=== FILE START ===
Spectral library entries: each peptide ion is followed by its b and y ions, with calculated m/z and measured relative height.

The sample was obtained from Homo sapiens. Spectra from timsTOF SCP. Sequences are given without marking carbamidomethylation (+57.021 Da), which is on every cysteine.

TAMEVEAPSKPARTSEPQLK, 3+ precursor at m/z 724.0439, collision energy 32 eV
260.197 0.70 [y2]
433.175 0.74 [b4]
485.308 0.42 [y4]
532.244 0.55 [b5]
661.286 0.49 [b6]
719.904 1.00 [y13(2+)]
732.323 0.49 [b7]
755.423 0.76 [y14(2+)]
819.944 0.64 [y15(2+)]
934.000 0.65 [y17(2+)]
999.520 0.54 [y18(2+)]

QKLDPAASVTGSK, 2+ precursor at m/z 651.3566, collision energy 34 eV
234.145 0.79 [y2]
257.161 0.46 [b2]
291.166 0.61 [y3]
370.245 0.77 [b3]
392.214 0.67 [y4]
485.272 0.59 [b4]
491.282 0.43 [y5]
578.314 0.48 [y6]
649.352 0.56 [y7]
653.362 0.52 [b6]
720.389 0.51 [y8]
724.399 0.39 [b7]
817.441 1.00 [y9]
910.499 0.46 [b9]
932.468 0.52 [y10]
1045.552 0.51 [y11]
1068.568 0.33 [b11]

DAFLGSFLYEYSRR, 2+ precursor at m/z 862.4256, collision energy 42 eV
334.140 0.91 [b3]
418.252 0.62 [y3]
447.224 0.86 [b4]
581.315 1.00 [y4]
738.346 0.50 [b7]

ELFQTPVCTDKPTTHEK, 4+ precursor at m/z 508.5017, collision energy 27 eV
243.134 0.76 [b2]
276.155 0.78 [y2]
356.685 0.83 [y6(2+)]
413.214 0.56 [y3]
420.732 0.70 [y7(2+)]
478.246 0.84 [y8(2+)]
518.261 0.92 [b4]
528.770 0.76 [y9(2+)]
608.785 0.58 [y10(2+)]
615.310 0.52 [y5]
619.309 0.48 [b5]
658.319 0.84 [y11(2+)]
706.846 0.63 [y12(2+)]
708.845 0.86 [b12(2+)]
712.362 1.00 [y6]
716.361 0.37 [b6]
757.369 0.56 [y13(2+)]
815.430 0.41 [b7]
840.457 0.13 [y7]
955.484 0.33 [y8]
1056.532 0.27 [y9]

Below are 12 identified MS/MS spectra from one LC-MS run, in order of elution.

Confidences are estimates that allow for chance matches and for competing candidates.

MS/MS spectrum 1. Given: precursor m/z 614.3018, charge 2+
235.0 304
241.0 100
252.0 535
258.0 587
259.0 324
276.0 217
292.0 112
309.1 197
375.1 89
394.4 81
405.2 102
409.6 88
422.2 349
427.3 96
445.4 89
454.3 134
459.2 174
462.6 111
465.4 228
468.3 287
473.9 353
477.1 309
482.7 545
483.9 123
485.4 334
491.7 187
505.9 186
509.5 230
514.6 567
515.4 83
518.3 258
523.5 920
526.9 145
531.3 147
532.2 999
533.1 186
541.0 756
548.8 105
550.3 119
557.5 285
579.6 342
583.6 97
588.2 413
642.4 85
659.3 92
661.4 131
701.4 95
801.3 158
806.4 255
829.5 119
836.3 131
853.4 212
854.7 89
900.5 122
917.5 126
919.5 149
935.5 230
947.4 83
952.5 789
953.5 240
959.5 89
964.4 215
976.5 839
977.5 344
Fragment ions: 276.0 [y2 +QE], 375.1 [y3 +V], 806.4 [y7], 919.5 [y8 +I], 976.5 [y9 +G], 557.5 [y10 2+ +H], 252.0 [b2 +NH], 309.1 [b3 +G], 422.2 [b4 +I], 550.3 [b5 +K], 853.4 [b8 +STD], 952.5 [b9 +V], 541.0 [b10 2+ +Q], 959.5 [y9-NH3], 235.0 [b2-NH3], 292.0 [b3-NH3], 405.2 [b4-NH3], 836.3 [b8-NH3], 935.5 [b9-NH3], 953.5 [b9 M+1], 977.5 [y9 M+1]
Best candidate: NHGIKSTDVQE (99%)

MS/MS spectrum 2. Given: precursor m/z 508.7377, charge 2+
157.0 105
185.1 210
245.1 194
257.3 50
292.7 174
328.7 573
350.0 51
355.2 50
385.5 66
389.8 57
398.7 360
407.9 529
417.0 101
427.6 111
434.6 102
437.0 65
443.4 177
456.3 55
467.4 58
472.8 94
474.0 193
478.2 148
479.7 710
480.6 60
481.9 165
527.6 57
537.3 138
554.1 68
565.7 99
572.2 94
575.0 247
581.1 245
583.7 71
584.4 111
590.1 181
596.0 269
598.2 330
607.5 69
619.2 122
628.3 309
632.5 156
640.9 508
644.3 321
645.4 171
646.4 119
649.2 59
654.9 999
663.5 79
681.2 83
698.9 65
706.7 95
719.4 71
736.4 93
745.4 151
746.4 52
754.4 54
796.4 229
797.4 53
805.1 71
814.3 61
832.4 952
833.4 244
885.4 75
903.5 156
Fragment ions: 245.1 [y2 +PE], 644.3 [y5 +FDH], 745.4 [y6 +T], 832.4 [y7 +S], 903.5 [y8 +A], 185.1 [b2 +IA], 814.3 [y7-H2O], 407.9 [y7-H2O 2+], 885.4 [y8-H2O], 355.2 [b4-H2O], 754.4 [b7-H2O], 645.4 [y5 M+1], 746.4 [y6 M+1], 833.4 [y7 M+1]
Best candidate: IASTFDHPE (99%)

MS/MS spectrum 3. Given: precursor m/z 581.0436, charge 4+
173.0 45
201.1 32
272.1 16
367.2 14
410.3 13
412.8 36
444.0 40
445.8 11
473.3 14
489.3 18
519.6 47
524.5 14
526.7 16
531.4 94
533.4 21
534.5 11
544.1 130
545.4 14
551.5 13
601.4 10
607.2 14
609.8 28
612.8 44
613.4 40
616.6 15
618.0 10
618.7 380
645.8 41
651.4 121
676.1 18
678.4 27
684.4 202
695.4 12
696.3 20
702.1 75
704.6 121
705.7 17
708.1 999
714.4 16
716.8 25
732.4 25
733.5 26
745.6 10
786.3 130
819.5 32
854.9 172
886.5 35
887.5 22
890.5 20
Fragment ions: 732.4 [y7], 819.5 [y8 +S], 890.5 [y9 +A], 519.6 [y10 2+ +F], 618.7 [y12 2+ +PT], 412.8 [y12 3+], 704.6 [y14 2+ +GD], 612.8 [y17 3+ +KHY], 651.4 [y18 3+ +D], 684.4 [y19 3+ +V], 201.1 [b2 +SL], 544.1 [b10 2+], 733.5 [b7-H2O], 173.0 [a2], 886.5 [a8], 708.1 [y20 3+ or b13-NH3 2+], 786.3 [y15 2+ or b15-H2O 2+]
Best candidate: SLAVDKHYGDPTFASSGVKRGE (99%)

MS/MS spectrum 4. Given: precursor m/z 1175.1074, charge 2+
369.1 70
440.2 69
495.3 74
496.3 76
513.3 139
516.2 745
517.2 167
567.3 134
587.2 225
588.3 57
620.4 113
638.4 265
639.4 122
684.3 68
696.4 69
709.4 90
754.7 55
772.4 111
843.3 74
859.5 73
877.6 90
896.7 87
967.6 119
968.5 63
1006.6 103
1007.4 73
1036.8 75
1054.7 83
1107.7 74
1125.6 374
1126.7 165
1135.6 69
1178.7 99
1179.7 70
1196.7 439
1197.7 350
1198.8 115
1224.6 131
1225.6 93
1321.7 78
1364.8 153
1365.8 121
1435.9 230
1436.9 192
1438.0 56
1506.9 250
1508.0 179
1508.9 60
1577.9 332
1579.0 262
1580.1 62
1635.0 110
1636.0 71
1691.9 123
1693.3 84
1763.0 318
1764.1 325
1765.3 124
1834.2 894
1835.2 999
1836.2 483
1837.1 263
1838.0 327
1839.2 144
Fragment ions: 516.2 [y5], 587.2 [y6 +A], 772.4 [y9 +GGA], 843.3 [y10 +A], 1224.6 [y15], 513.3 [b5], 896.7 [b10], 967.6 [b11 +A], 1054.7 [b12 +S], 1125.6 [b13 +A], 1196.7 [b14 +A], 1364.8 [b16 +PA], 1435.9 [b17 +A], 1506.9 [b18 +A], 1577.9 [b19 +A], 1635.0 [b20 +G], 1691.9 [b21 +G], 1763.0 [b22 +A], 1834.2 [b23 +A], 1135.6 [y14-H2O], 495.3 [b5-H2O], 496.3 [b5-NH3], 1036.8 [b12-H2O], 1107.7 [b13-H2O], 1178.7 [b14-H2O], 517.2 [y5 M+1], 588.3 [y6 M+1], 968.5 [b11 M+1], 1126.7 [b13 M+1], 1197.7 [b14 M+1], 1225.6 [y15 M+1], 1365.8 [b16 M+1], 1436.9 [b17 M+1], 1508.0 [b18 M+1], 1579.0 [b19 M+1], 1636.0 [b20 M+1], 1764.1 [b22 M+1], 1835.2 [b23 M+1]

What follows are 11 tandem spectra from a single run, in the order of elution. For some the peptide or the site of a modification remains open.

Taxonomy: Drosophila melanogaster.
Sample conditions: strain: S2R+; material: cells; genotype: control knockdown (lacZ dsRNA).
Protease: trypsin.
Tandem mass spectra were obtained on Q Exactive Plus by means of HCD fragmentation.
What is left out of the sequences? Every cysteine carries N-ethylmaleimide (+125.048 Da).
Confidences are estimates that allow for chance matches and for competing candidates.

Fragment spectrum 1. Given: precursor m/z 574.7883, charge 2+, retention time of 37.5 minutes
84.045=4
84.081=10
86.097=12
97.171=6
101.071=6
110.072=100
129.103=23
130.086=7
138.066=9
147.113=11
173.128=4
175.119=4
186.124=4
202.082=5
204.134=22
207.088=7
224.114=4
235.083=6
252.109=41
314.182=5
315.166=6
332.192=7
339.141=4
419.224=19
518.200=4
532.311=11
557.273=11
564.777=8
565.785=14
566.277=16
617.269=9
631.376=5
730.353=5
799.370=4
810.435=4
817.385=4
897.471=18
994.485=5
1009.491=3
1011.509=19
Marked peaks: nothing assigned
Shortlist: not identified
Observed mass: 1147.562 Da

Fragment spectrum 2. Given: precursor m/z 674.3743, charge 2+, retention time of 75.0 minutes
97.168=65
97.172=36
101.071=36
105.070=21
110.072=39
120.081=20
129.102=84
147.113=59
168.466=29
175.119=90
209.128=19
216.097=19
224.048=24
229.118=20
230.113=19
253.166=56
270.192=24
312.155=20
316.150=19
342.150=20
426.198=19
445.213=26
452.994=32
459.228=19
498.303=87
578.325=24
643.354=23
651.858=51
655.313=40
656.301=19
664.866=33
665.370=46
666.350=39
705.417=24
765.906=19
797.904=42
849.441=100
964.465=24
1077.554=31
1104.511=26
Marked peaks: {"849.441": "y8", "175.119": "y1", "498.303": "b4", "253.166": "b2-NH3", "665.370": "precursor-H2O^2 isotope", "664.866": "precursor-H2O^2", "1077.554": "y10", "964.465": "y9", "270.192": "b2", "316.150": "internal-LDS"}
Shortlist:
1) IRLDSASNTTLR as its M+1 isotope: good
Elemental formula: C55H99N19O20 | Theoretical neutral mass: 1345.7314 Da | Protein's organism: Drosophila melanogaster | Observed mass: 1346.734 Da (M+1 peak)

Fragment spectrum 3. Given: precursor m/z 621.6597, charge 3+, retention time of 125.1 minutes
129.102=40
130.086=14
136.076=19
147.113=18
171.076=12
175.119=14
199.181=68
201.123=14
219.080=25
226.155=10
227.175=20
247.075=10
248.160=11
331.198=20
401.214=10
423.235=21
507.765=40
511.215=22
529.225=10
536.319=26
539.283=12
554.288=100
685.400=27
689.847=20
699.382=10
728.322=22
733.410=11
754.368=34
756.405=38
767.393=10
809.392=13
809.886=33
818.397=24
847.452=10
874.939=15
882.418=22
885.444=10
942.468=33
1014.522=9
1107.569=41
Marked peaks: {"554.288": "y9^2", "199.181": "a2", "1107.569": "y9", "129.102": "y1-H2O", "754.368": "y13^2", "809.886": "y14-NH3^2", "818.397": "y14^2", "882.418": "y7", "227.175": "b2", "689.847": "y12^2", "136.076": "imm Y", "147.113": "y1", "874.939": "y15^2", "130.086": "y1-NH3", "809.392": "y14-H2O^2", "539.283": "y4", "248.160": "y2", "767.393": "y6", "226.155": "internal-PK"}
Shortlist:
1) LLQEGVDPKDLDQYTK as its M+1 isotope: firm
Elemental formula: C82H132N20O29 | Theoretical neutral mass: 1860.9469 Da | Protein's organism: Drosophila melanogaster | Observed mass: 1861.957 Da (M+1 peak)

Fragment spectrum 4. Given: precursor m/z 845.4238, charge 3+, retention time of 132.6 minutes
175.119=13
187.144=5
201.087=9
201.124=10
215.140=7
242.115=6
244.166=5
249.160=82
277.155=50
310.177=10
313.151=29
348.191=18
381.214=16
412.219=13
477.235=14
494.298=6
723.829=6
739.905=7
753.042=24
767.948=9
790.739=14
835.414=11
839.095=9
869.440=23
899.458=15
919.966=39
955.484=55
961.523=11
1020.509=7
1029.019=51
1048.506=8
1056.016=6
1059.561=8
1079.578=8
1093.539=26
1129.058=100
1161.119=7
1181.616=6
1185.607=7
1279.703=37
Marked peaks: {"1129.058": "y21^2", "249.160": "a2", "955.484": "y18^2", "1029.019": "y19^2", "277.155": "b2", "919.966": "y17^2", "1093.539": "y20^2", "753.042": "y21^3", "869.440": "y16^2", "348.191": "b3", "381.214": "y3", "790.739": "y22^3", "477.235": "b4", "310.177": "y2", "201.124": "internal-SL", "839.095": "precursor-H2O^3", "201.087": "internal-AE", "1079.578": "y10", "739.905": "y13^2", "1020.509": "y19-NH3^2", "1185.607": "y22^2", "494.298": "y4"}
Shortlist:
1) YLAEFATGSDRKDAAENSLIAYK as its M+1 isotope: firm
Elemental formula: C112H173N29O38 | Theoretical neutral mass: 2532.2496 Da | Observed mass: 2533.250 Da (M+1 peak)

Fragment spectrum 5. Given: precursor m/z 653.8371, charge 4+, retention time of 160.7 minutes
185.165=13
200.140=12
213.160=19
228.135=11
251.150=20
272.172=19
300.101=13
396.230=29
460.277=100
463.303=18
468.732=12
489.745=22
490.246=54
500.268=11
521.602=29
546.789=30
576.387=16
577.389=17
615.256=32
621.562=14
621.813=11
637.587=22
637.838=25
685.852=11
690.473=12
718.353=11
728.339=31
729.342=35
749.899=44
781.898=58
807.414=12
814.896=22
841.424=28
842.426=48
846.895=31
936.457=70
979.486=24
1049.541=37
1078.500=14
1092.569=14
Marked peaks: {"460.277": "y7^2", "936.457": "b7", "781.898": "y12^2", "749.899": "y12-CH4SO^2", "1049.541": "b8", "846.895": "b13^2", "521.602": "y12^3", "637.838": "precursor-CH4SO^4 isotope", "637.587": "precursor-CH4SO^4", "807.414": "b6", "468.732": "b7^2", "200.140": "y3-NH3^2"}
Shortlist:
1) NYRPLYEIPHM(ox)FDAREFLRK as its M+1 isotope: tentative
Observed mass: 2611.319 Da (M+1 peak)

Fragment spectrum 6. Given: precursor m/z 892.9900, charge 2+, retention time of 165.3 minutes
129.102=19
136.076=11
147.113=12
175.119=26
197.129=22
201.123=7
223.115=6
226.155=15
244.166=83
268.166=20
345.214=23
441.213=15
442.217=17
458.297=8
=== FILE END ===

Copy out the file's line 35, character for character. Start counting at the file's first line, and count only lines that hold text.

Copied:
418.252 0.62 [y3]